Figure 2: Picture of the Crouzet EM4 PLC with the power-on fault displayed screen.
Video 1: Demonstration of the power-on fault protection provided by the macro.
Tech Tip: It’s important to distinguish between “level activation” and “edge triggered activation.” A level-activation system will remain active for as long as the enable signal is present – remove the enable signal and the system stops. An example is the physical ON / OFF switch featured in this article. On the other hand, an edge triggered system will start when a momentary pulse is applied. It can be programmed to stop on a subsequent pulse, or it may stop when an abort pulse is received. Such a system contains memory to stay in a particular state. A classic example is the 3-wire motor starter with the start and stop pushbuttons.
Before we conclude, lets identify some of the non-obvious aspects of the Figure 1 graphical program.
The STATUS block is a window into the PLC’s housekeeping activities. For this application, we perform an OR of the cold and warm init lines. This provides a first program scan operation that is used to place the FSM into StateInitial.
There are two unique faults implicit in the macro. We see the internal FaultPowerOn that occurs on an initial power up when the primary switch is in the ON position. There are also ExternFaults that may occur outside of the block. An example is a motor starter that fails to close within a specified period. From within the top-level program (not shown) we can expect many such faults to be ORed together.
All faults, both internal and external, must be cleared before transitioning out of StateInitial.
The code is documented using three general techniques. A header (text box) is included to provide a general description of the macro. Comments are included for important blocks. For example, the text “State initial” is a comment within a block. Finally, Crouzet’s “Text” mode is used for wire identification. The teal-colored names make the program human readable. For example, the FaultPowerOn set/reset memory block is reset when the main selector switch is in the off position and when the reset button is pressed.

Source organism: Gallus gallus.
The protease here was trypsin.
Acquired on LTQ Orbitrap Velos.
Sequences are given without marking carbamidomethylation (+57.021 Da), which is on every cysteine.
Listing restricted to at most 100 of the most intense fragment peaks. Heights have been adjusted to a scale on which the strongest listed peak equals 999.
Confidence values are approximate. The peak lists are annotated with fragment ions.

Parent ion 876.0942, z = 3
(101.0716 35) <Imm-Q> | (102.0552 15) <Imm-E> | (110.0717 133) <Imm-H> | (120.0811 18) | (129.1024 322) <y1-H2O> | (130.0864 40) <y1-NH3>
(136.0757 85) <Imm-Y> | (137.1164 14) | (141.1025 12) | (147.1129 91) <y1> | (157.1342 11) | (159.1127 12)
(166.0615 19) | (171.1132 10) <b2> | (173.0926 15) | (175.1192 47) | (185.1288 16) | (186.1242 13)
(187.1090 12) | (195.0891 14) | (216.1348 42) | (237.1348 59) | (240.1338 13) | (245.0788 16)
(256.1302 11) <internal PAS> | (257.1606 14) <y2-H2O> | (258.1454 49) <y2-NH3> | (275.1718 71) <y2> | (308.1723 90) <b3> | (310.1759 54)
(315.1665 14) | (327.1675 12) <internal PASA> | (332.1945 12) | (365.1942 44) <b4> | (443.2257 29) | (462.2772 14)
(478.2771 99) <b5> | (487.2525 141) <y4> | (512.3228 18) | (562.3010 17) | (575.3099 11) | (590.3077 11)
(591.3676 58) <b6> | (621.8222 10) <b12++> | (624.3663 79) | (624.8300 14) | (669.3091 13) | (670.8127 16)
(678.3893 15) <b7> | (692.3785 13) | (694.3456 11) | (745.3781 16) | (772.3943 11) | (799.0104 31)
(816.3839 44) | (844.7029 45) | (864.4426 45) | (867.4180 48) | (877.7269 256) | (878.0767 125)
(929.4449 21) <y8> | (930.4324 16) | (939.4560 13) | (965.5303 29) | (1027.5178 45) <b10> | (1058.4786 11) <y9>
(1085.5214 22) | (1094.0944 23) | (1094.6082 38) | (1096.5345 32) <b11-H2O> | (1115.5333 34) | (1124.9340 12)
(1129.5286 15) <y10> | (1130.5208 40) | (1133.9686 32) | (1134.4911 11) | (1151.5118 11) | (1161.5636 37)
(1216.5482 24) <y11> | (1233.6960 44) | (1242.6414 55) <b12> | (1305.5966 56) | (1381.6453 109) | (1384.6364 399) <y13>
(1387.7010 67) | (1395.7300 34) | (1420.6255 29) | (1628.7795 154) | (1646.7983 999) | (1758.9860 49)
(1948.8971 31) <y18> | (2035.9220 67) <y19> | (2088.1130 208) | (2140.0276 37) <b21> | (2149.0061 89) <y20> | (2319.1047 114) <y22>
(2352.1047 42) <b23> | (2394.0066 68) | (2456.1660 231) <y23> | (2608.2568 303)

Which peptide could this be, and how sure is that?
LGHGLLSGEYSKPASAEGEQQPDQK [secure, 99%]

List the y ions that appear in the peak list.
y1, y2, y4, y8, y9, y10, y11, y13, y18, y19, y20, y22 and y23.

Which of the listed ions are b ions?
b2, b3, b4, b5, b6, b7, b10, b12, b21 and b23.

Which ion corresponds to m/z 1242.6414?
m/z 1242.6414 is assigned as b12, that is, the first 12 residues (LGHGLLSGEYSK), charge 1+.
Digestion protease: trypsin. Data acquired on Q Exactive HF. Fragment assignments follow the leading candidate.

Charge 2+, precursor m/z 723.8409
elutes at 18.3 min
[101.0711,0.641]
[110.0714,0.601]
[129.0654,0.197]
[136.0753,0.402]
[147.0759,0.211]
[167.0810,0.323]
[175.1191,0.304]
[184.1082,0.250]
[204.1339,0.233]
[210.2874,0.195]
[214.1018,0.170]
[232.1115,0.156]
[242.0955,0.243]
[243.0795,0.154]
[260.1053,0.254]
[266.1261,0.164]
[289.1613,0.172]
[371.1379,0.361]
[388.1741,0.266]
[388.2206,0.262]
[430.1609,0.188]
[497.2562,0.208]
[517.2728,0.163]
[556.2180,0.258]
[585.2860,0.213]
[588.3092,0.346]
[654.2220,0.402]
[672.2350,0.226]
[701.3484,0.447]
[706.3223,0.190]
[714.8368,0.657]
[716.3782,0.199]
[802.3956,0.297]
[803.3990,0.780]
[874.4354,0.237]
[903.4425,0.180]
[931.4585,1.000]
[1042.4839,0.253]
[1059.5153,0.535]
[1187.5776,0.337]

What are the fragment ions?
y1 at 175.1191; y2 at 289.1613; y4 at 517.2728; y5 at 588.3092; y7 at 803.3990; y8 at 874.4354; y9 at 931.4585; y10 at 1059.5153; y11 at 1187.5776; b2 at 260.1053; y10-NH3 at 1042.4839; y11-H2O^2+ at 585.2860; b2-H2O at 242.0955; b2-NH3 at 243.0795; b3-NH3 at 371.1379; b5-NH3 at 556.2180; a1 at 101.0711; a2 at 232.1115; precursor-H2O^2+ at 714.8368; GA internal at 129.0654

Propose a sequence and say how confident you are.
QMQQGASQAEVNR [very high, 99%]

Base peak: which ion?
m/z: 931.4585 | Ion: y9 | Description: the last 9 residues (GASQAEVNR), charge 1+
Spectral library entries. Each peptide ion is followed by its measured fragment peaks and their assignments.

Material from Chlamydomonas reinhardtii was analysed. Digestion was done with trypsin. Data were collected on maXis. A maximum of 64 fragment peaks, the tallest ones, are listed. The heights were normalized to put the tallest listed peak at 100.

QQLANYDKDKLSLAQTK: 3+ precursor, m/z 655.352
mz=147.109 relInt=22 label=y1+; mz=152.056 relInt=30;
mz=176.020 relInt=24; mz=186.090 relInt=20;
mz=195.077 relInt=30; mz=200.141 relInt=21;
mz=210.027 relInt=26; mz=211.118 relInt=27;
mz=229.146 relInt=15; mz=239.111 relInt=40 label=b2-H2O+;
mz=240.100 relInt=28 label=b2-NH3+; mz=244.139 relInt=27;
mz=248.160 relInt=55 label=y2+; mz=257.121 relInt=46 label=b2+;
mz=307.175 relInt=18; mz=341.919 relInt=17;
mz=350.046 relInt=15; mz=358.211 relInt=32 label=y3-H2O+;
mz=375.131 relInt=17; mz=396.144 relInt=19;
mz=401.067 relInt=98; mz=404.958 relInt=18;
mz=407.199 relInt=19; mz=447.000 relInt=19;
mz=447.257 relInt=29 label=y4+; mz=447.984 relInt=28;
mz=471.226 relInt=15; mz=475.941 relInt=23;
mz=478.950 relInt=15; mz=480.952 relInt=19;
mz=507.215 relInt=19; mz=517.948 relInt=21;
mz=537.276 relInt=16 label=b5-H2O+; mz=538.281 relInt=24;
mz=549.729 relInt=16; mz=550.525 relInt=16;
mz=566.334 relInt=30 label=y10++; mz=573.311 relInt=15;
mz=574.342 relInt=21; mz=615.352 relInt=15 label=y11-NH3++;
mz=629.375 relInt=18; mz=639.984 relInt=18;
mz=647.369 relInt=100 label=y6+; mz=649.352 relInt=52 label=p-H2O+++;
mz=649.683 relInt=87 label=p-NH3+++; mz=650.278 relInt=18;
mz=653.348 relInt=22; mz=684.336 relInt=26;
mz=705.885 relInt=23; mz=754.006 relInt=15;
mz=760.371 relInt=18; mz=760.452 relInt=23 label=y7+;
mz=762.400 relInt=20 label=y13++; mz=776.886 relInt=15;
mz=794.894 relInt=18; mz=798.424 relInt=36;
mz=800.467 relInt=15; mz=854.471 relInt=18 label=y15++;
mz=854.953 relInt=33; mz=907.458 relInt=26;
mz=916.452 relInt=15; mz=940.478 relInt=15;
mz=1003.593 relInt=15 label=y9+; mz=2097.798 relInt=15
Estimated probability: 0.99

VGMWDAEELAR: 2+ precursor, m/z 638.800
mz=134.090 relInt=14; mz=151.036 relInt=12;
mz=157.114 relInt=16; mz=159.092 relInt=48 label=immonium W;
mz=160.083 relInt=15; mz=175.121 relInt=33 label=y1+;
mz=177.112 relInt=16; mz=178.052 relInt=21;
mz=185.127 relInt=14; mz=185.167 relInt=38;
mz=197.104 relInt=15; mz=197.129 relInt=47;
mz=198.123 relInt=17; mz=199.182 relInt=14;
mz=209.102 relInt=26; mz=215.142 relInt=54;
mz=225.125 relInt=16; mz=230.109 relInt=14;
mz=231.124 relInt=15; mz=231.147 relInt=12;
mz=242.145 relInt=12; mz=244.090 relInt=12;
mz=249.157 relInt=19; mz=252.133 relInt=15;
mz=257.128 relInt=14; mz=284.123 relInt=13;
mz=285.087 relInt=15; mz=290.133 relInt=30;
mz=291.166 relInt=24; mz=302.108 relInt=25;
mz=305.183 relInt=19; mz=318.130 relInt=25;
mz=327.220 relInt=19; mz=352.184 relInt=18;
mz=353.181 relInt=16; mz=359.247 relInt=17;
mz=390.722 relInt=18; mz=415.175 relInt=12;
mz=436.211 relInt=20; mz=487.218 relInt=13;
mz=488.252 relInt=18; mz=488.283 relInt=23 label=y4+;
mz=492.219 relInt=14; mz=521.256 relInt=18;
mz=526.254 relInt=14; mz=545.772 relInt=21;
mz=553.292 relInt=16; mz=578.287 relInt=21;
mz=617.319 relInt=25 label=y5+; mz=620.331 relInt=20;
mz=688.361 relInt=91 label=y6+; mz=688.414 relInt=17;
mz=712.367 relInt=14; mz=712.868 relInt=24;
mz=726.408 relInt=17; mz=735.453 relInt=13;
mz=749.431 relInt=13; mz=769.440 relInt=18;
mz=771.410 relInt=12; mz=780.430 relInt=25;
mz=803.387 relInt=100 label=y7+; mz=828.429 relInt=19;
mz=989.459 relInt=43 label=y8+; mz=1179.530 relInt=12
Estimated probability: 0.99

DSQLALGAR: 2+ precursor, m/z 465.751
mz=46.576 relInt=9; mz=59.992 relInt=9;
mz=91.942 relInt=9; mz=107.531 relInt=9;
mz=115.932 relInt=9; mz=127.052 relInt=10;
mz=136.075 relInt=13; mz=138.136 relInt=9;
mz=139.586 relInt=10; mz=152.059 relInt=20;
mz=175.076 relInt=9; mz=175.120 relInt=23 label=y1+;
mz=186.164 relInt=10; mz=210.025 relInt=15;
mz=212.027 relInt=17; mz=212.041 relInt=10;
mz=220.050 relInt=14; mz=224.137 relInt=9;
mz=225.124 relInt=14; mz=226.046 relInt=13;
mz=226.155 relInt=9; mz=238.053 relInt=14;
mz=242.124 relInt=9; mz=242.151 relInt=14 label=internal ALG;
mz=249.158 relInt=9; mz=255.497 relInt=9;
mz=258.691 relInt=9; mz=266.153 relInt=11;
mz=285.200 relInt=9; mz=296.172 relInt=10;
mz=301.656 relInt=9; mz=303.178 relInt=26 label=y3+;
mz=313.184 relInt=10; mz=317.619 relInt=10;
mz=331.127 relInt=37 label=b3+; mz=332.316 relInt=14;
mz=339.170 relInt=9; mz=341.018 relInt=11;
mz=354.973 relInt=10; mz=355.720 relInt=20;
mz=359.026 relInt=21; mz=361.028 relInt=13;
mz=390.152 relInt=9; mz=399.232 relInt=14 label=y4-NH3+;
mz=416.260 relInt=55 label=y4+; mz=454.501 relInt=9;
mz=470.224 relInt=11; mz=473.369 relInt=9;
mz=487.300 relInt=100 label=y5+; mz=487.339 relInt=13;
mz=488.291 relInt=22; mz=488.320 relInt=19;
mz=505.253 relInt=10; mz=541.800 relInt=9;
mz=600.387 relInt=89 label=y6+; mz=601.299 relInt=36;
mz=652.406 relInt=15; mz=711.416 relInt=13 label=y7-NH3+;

FaultPowerOn is latched. This latch is an absolute necessity from a troubleshooting perspective. It remembers the fault even after it has cleared. On a related note, it’s a good idea to log the faults to further assist in troubleshooting.
FaultPowerOn is latched independent of the SFC blocks. While we certainly could use the SFC state-based mechanism to handle the faults, it seemed prudent to keep them separate for program clarity.
While all efforts have been made to present safe and reliable code, it should not be trusted. Things can and will go wrong. There may be errors in the macro, errors in the way that it is implemented in the top level, or other aspects of a program that have unintended consequences. There are also any number of ways the hardware may malfunction including switches, wires, power supply glitches, or even the PLC itself.
Please program defensively with safety as a priority. Also, consider incorporating fully independent safety systems. This could include equipment such as interlocks with safety relays.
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P ON Init.mcs (8.7 KB)